In a previous post I mentioned to you that there have been some pretty significant changes to Japan’s Immigration System, many of which are changes for the better. For example, those with a valid Japan work visa, unless you’re staying out of the country for longer than a year, you reentry will be as simple as showing your new card to Japanese officials at the airport. The maximum visa length has also been extended to five years instead of three. Rumor has it that it’s a little more difficult to obtain permanent residency, but I’m not sure how true that is because I’ve haven’t applied to be a permanent resident. Now that you know some of the changes that have been implemented by the Ministry of Justice, I think it’s a good idea to show you how to get your new card.
Before we get into the actual how-to’s of getting your new card, here are the four things you’ll need to successfully change your Alien Registration Card:
1. Resident Card Application Form
2. Your Old Alien Registration Card (ARC)
3. Your Passport
4. A 4cm x 3cm Passport Photo
Step 1: Get Your Resident Card Application Form
I’m sure that each Immigration Bureau has a different setup, but there should be an information desk, of some sort, near the main entrance. At the Tokyo Immigration Bureau on the first floor, you’ll see it directly in front of you as a you walk in. Go to the desk and you should see the forms in plain view. If not, you may have to ask on of the clerks for the form.
In Japanese, the word Residence Card Application looks like this:
在留カード交付申請書 (KANJI & KATAKANA)
ざいりゅうカードこうふしんせいしょ (HIRAGANA & KATAKANA)
So you can ask the clerk :
“Zai ryuu ka-do kohu shinseisho wo onegaishimsu.” or
“Zai ryuu ka-do shinseisho wo kudasai.”
This means, “A Residence Card Application please.”
If that’s hard for your to remember (It is a mouthful of Japanese),
Take out your old Alien Registration Card and say, using your best gesture for changing something:
“Sono ka-do wo chenji wo shitai.” Which means I would like to change this card. That should be good enough to at least get you the application form. If talking fails. If you can’t speak Japanese just yet, don’t sweat it. Copy and paste the kanji characters above into your cell phone/smart phone or jot down the hiragana on a piece of paper and just show it to the clerk.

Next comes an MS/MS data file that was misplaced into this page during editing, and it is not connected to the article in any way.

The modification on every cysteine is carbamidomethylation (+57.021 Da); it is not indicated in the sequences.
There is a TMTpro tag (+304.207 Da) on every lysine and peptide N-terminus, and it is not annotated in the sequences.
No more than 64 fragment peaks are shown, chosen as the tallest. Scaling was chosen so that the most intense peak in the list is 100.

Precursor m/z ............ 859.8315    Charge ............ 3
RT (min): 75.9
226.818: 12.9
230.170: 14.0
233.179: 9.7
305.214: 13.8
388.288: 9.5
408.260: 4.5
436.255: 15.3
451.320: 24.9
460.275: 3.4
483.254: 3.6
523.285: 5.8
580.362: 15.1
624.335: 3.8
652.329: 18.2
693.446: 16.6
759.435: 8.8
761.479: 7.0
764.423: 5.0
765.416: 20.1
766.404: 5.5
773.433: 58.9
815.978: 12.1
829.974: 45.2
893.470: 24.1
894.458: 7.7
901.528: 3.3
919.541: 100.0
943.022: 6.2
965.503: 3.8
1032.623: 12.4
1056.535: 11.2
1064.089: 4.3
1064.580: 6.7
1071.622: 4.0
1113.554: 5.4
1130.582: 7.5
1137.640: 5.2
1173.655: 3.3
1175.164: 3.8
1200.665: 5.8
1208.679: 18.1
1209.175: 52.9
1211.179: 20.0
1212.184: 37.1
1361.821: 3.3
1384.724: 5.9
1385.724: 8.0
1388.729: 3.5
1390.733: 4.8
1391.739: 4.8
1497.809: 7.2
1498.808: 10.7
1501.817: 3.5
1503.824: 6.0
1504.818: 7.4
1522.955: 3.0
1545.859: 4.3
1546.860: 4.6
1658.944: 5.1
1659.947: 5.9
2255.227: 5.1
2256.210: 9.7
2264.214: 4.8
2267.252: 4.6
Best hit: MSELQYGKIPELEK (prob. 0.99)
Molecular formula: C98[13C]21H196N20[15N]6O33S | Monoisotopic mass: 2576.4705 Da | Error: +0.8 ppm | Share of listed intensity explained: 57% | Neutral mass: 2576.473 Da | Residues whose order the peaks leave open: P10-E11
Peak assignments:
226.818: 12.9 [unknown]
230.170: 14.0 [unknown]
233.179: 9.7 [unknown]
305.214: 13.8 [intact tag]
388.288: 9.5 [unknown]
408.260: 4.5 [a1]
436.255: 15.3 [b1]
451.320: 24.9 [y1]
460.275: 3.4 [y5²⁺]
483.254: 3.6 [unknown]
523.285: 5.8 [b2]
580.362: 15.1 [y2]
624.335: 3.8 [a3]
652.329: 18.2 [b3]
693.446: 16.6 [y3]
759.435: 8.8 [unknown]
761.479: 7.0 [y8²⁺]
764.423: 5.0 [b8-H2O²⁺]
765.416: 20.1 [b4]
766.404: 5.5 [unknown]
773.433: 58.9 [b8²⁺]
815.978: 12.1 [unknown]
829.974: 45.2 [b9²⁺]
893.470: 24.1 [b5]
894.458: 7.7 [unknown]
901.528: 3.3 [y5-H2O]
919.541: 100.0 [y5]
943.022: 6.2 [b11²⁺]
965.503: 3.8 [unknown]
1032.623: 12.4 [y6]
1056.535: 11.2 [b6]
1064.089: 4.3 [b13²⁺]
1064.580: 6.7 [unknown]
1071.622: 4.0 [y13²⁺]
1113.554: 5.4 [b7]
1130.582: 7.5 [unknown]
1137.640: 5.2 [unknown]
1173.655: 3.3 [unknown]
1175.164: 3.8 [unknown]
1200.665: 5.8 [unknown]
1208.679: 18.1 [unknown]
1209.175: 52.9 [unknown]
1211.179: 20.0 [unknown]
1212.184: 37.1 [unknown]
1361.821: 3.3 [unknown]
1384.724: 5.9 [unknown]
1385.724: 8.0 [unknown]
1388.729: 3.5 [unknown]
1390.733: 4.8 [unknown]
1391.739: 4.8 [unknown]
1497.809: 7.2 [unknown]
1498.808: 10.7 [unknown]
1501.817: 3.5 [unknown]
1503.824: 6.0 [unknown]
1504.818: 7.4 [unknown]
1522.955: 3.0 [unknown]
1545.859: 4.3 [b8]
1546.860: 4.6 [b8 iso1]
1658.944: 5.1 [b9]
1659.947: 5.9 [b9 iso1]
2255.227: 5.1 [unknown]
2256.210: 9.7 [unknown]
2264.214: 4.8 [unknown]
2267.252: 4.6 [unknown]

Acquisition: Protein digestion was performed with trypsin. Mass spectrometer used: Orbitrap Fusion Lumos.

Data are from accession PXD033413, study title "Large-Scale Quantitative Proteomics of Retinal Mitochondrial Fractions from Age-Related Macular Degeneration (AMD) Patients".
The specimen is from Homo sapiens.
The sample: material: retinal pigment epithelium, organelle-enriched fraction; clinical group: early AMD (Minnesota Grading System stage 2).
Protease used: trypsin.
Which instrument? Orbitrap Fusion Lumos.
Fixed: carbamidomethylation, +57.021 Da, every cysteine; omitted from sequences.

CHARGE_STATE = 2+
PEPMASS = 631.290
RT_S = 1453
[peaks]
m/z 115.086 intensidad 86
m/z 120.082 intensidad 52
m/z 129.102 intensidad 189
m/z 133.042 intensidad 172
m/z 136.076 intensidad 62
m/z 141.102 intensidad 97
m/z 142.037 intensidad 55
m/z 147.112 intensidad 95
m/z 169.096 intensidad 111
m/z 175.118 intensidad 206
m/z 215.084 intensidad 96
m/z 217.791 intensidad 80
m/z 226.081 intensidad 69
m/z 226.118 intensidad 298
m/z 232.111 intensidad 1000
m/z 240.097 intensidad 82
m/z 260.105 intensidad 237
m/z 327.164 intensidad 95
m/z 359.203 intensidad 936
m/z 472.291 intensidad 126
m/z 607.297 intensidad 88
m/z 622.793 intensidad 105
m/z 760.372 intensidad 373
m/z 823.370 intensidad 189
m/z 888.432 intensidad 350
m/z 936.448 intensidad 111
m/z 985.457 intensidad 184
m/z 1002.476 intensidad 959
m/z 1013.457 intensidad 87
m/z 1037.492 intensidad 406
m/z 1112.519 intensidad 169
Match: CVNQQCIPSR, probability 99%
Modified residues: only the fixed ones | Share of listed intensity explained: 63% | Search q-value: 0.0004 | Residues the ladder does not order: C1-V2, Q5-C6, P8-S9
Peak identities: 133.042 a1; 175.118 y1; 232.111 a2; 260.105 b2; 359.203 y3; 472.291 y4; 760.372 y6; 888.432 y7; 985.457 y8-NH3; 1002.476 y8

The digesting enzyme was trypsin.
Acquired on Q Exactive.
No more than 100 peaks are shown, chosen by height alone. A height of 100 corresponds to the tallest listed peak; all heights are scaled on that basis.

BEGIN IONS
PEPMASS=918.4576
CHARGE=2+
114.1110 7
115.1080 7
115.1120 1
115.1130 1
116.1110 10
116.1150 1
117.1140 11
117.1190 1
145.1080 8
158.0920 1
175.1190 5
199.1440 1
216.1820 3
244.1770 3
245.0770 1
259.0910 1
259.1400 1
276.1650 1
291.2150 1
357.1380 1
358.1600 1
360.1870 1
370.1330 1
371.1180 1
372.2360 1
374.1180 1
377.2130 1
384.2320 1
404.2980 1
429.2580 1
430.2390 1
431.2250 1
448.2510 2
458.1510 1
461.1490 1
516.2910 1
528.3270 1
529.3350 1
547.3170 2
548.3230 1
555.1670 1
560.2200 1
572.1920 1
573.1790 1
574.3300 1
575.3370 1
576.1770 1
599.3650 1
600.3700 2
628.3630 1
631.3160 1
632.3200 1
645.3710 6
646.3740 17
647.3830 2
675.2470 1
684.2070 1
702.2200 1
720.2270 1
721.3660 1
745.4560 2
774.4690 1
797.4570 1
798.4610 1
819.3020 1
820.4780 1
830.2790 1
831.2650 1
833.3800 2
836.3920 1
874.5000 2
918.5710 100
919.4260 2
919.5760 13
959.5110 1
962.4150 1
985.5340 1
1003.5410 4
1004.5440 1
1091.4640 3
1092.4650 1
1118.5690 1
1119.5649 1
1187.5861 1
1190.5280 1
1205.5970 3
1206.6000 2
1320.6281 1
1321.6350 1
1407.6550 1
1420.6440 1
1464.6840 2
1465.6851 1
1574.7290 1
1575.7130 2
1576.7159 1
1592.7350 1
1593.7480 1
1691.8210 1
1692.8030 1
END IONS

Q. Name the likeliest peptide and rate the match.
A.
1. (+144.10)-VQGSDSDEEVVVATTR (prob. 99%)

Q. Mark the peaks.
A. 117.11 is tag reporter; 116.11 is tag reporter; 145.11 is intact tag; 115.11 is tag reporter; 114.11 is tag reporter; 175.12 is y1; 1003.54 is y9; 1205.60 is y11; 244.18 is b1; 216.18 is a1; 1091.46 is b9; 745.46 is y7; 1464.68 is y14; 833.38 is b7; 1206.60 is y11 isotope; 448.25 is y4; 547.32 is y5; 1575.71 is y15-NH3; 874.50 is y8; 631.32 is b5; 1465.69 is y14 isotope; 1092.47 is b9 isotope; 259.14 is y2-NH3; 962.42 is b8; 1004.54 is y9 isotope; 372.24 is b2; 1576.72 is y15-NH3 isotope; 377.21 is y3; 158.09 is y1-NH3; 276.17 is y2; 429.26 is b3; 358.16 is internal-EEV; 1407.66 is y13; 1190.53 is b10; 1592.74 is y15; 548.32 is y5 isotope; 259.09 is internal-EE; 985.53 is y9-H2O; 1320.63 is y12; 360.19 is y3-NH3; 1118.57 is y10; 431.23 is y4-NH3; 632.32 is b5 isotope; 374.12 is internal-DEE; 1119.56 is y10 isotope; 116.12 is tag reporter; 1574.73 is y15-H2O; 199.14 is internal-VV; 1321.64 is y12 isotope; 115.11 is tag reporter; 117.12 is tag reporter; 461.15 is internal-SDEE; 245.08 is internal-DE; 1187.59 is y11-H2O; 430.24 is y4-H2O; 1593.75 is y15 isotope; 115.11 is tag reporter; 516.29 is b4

Step 2: Fill Out the Residence Card Application and Affix Your Photo
Hopefully you got all of the things you needed before heading to Immigration Bureau. However, for those of you who didn’t, and you’re going to the bureau in Shinigawa, you’re in luck! I personally walked in with nothing but my passport and my old Alien Registration Card and I came out of the bureau with a brand new residence card.
At the Shinigawa Bureau (and I’m guessing most others as well), there are several instant passport photo booths you can use to take pictures cheaply and easily. It cost me just 700円 for a sheet of passport photos. The Shinigawa Bureau even has this snazzy little cropping device to cut your pictures to the exact 4cm x 3cm size requirement with the push of a lever. They even have scissors and glue you can use free of charge.
After filling out the short application form, glue your photo to the picture box in the upper right box on the form.
Step 3: Take Your Application to the Next Station for Processing
After all is filled out you’ll take your application to the next counter for processing. I can’t remember the exact booth I went to upstairs. I want to say it was counter number two, but don’t quote me on that. There will be signs in English that will direct you to the proper counter. If in doubt ask the clerk at the information desk. You can just walk over with your filled out form, look confused and say “Dou suru?” and he’ll tell you which booth number to go to. You’ll give the next clerk your application along with your passport and previous Alien Registration Card.
Step 4: Get Your Number & Wait
Once the processing clerk has your application you’ll get a number in exchange. Take your number and get comfortable (especially if you’re there during peak late morning/early afternoon hours).
This can potentially be the hardest part of the entire process. I had to wait for a couple of hours to get my card because I went during a peak time. Please keep in mind that if you get there early and you’re one of the first ones in, you can get out fairly quickly. The early bird catches the card…er…worm.
STEP 5: Get Your New Residence Card
If all went well, your number will show up on the screen, you’ll go to the counter and get your brand new, residence card. CONGRATULATIONS!
If you have questions about the process, please feel free to leave them in the comments section below. I will do my best to answer any questions you might have and if I don’t know the answer, I will do whatever research I can.
Thanks for reading,